Ragas and kritis were rendered with due dignity by the musicians at the 60th Tyaga Brahma Gananjali, held in Coimbatore.
N. Vijay Siva literally lived the lines, ‘Naabhi Hrit Kanta Rasana Naasaadhulayandhu’ as he rendered ‘Sobillu Saptaswara’ in Jaganmohini. As he sang, one realised the meaning of the line that describes how the seven notes of music originate in the navel and travel through the heart, neck, tongue and nose. He opened his concert at the 60th Tyaga Brahma Gananjali, held in Coimbatore, appropriately with ‘Thera Theeyaka Radha,’ pleading with Lord Venkateswara to remove the screens of greed, envy and anger that obstruct His view.
The concert had great variety. Harikhambodi, Hamir Kalyani, Kharaharapriya and Mohanam came alive in Siva’s vocal portraits. If Tyagaraja’s quarrel with Rama was brought out in ‘Maanamu Ledhaa,’ the bard’s gratitude to the Lord came out in ‘Nannu Paalimpa.’ The niraval for the lines, ‘Manasuna Dalachi Mai Marachi…’ (in the kriti, ‘Pakkala Nilabadi’), created a meditative mood. ‘Ramabhi Rama,’ ‘Evareni Nirnayinchithira’ and ‘Geetharthamu’ were presented with due dignity. Siva concluded his musical offering with ‘Dasaratha Nandana Daanava Mardhana’ in Asaveri and ‘Nee Dhayache Raamaa’ in Yadukula Khambodi.
The notes on the violin by Mullaivasal Chandramouli were like the swift flow of a glistening cascade. His delighted responses to Vijay Siva’s swara challenges were interesting. Umayalpuram Mali and Vaikom Gopalakrishnan made their presence felt throughout the concert, besides offering an enjoyable thani.
Pantula Rama’s concert was marked by her ease of poise and presentation. Her intoxicating alapanas of rare ragas such as Kalavati (‘Ennadu Juthunu’) and Kanthamani (‘Paalinthuvo Paalimpavo’) saw smooth brigas raining effortlessly. She touched very low octaves and lingered there, mesmerising the audience. The popular ragas were no less impressive. After delineating Kapi in detail, she sang ‘Meevalla Gunadhoshamemi’ and decorated it with exquisite swaras. With a masterly alapana and a sweet tanam, she unfurled Sankarabharanam before beginning ‘Endhuku Pedhalavaale Bhudhi Iyavu.’ This kriti stands out for Tyagaraja’s modesty (he feels he does not have enough maturity and asks the Lord why He has not bestowed him with the wisdom of the great ones). As expected, Pantula Rama gave an elaborate niraval for the line, ‘Veda Sastra Purana Tatvaarthamu,’ concluding it with intricate combination of swaras. The thani that followed was filled with sowkhya bhava. ‘Venu Gaana Loluni’ in Kedaragowla was presented in honour of the residing deity, Venugopalaswamy. ‘Rama Rama Sita Ramana Paapa Harana’ in Husseini and ‘Navaneetha Chora Devaki Vasudeva Nandanaa’ in Chenjurutti formed the lighter session. Right from her first song, ‘Giriraja Sutha Thanayaa’ in Bangala on Lord Ganesha, to the mangalam, she held the rasikas in thrall. M.S.N. Murthy succeeded in bringing out the depth and beauty of the ragas with his mellifluous strokes and added dazzle to Rama’s singing. Thanjavur Muruga Bhupathy and Alathur Rajaganesh sounded soothing even as they presented crisp laya phrases.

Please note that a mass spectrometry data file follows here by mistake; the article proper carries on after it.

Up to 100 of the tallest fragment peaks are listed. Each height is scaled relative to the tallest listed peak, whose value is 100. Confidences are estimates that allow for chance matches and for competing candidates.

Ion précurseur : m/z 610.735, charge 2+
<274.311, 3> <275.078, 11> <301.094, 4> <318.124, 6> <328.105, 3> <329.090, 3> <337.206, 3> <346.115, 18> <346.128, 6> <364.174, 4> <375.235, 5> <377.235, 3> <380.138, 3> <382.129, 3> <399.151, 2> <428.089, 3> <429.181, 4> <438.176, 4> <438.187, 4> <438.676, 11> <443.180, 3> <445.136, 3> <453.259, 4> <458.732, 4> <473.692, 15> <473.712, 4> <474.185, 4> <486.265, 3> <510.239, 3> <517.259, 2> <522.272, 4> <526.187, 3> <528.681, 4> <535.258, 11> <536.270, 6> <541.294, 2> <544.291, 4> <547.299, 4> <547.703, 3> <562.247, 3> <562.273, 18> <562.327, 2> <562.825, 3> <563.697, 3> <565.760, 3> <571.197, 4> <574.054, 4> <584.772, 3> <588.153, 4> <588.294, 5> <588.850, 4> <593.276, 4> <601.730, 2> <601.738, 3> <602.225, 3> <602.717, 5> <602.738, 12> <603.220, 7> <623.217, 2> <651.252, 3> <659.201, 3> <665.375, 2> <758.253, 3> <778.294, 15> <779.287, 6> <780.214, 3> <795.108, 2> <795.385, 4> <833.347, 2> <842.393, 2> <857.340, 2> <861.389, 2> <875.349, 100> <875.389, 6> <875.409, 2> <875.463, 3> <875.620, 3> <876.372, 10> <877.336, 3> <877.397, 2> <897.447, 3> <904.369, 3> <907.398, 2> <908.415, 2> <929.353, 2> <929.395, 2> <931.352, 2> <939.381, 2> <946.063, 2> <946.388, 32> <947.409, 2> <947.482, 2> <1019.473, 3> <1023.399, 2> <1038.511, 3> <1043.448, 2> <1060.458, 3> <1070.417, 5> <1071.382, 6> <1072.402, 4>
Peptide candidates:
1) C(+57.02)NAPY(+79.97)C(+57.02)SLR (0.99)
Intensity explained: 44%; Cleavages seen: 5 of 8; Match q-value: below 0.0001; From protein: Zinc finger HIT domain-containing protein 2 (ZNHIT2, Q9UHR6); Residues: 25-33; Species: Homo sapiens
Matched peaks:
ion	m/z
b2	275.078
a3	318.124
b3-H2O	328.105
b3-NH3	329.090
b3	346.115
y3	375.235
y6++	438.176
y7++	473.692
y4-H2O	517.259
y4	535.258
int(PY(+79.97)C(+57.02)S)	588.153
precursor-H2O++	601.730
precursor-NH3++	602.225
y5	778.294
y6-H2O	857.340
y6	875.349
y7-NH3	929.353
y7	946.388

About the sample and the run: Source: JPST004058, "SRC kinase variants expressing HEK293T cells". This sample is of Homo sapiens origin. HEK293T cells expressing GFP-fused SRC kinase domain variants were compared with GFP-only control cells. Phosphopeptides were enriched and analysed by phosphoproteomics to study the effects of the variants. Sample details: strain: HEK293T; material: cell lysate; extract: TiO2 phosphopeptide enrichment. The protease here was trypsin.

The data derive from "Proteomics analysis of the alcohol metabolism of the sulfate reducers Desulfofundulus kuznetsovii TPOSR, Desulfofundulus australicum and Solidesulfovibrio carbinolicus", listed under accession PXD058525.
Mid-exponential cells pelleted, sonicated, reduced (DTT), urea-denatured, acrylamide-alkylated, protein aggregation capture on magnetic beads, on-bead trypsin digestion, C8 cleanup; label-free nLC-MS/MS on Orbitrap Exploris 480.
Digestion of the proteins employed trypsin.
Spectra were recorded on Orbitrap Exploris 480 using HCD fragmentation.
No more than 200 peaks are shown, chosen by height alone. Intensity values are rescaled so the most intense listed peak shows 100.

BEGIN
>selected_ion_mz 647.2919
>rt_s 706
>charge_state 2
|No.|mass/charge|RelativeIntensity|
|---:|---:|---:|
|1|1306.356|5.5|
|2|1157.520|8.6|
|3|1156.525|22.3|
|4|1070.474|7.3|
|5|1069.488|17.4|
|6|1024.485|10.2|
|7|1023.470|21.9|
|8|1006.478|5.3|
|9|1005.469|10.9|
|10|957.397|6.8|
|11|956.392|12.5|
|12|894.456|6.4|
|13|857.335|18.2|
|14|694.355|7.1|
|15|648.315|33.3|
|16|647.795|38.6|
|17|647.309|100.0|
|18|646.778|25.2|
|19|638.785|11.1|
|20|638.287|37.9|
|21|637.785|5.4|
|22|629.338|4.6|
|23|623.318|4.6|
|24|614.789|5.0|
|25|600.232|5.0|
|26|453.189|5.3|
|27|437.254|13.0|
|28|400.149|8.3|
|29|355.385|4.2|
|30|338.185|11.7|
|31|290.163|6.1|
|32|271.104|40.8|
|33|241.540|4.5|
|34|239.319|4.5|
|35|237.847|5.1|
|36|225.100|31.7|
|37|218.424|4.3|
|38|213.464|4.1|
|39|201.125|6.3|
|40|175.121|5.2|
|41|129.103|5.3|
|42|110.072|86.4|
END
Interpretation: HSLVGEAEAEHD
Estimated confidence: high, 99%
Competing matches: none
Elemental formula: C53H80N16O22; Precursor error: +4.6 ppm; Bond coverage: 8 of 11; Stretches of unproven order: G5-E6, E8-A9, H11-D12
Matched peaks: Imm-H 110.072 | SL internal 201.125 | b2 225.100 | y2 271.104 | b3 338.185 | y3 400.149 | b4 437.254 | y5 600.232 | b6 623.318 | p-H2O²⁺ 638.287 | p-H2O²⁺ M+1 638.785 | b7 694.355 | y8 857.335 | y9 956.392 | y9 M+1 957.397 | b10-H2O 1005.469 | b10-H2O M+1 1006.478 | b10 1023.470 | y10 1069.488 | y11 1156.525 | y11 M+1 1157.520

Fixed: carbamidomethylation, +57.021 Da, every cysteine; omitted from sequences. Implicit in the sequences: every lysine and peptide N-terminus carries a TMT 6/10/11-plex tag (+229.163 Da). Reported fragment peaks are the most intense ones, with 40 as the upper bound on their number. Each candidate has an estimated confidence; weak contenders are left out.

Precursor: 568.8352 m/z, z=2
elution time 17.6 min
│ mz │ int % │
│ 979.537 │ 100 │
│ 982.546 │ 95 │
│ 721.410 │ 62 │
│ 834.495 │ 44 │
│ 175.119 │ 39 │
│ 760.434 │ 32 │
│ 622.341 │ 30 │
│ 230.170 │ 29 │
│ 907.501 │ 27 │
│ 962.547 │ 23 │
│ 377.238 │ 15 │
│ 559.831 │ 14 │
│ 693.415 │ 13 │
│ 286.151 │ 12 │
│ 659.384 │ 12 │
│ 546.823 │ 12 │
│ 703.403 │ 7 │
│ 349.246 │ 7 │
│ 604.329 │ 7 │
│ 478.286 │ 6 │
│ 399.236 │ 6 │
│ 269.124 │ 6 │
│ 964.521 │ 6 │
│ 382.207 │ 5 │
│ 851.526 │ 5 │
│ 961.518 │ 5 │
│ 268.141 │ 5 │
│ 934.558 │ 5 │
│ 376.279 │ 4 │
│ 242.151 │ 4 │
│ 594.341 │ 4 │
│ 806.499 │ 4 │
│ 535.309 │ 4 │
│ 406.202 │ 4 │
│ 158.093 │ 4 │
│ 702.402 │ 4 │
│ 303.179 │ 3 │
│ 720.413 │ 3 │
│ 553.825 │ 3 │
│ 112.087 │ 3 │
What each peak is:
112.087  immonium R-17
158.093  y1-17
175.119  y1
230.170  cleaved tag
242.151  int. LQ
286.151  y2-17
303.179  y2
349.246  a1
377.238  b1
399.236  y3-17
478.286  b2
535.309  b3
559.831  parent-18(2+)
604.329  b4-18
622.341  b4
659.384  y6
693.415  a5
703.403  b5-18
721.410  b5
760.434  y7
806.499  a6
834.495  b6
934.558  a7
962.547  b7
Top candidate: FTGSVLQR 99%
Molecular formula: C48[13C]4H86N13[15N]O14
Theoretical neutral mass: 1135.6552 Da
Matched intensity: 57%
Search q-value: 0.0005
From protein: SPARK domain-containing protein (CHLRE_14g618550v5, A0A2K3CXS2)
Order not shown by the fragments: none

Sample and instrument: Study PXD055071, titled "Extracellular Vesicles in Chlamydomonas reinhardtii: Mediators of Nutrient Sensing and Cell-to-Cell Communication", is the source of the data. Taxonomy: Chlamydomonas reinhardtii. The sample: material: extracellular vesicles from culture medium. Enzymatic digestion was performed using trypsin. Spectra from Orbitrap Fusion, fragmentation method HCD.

The concluding concert was by Neyveli Santhanagopalan. His voice was not as cooperative as he would have liked it to be, but his skill superseded that and made a favourable impression on the listeners. After a spirited Pantuvarali alapana, he presented ‘Vaaderaa Deiyvamu,’ declaring beyond doubt that ‘He ( Lord Rama) alone is God’. Santhanagopalan showered torrential swaras for this kriti. The sober ‘Mundhu Venuka’ in Darbar followed. He expanded Hamir Kalyani with subtle layers and presented ‘Maanamu Ledhaa.’ The centre piece ‘Intha Sowkhyamani’ in Kapi articulated the joy one felt during the tanam. The melodious version on the violin by Vittal Ramamurthy only added to the bliss. The happy mood on the stage was infectious. Arun Prasad’s mridangam and Sridhar Kumar’s ganjira blended beautifully, gratifying the audience.